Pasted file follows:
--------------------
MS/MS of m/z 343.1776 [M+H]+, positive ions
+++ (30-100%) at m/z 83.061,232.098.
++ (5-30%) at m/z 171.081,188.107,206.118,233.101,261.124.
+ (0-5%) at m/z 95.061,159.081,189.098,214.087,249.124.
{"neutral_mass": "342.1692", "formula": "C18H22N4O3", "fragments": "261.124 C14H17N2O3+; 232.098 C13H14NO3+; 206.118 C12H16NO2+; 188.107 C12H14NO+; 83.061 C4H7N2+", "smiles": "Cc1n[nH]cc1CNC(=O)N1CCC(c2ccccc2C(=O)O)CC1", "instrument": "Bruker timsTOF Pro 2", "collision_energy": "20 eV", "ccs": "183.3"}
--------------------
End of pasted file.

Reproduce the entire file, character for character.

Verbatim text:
MS/MS of m/z 343.1776 [M+H]+, positive ions
+++ (30-100%) at m/z 83.061,232.098.
++ (5-30%) at m/z 171.081,188.107,206.118,233.101,261.124.
+ (0-5%) at m/z 95.061,159.081,189.098,214.087,249.124.
{"neutral_mass": "342.1692", "formula": "C18H22N4O3", "fragments": "261.124 C14H17N2O3+; 232.098 C13H14NO3+; 206.118 C12H16NO2+; 188.107 C12H14NO+; 83.061 C4H7N2+", "smiles": "Cc1n[nH]cc1CNC(=O)N1CCC(c2ccccc2C(=O)O)CC1", "instrument": "Bruker timsTOF Pro 2", "collision_energy": "20 eV", "ccs": "183.3"}